Also called ‘Common Larch’, it is on of the few deciduous conifers to shed its needles in autumn and grow new fresh green foliage the following spring. It is a tall tree which can grow up to 45m (148ft), with a straight trunk from which graceful side branches grow which makes it look spire-like. The bark is rough and greyish brown, becoming fissured with age. The needles form small tight bunches of 30-40 each, each needle up to 3cm long. The light green foliage shows in April, gradually darkening through summer and then turns golden-brown in the autumn before falling in October. The male flowers are in small yellow clusters which produce masses of pollen in the spring. The female cones are bright red in spring and are called ‘larch roses’.  In maturity the cones harden and become egg-shaped and woody, green to begin with then turning brown in autumn. They are about 4cm long. I can take up to several years for all the seeds to be released, and they are equipped with a triangular wing which aids them to be blown by the wind some distance from the parent tree. European Larch can live for up to 600 years.

European Larch (Larix decidua) foliage

Planted for timber use in plantations, shelterbelts or as an ornamental in parks and gardens. Also widespread in forests. A very hardy tree and can tolerate harsh winter conditions, but needs plenty of water, so it does particularly well in Britain. Native to the mountains of central Europe, the Alps and Carpathian Mountains, and introduced to Britain in the 17th century. Common and widespread throughout. Rarely naturalised.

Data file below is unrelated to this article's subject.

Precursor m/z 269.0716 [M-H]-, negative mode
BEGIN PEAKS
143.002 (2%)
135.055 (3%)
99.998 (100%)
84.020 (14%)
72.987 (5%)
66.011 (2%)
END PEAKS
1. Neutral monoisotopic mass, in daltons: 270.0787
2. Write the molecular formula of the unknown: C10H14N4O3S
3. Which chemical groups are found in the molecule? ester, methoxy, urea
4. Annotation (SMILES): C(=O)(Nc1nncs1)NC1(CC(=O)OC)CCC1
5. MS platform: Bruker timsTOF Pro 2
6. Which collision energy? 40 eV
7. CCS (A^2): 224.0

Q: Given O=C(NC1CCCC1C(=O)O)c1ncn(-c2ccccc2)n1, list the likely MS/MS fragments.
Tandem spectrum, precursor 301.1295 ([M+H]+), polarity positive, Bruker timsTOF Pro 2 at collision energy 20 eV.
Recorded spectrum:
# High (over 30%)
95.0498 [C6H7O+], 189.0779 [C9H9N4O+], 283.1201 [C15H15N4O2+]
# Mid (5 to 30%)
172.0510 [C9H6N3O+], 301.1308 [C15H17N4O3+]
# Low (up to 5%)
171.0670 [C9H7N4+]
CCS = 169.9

European Larch (Larix decidua) bark

Larch is fast-growing and makes a very tough and resilient timber for use outdoors, and it has been used extensively in construction work, mining, and in shipbuilding.

European Larch (Larix decidua) old cones

Photographs of European Larch (Larix decidua), taken October 2012 and September 2013, local wood, Staffordshire. © Pete Hillman 2012 & 2013. Camera used Nikon Coolpix P500.

Common Powderhorn

Cladonia coniocraea

Common Powderhorn (Cladonia coniocraea)

This is a vibrant green lichen when wet, but dull when dry. The podetia (stalk-like growths) are narrow and curved, and tapering to a point or a tiny cup. These can grow up to a height of 3cm.

Common Powderhorn (Cladonia coniocraea)

Found on mossy, decaying tree stumps. Common and widespread throughout.

Common Powderhorn (Cladonia coniocraea)

Photographs of Common Powderhorn (Cladonia coniocraea), taken April 2012 on rotting tree stump, local wood, Staffordshire. © Pete Hillman 2012. Camera used Panasonic Lumix DMC-FZ38.

Land of Lilliput

Iodine Bonnet (Mycena filopes)

Sometimes when we see photographs it is hard to get a sense of scale of things. If it wasn’t for the moss in the above image we may be led to think that this is just an ordinary mushroom of sorts. Until you look at the image below of my little fingernail.

Iodine Bonnet (Mycena filopes)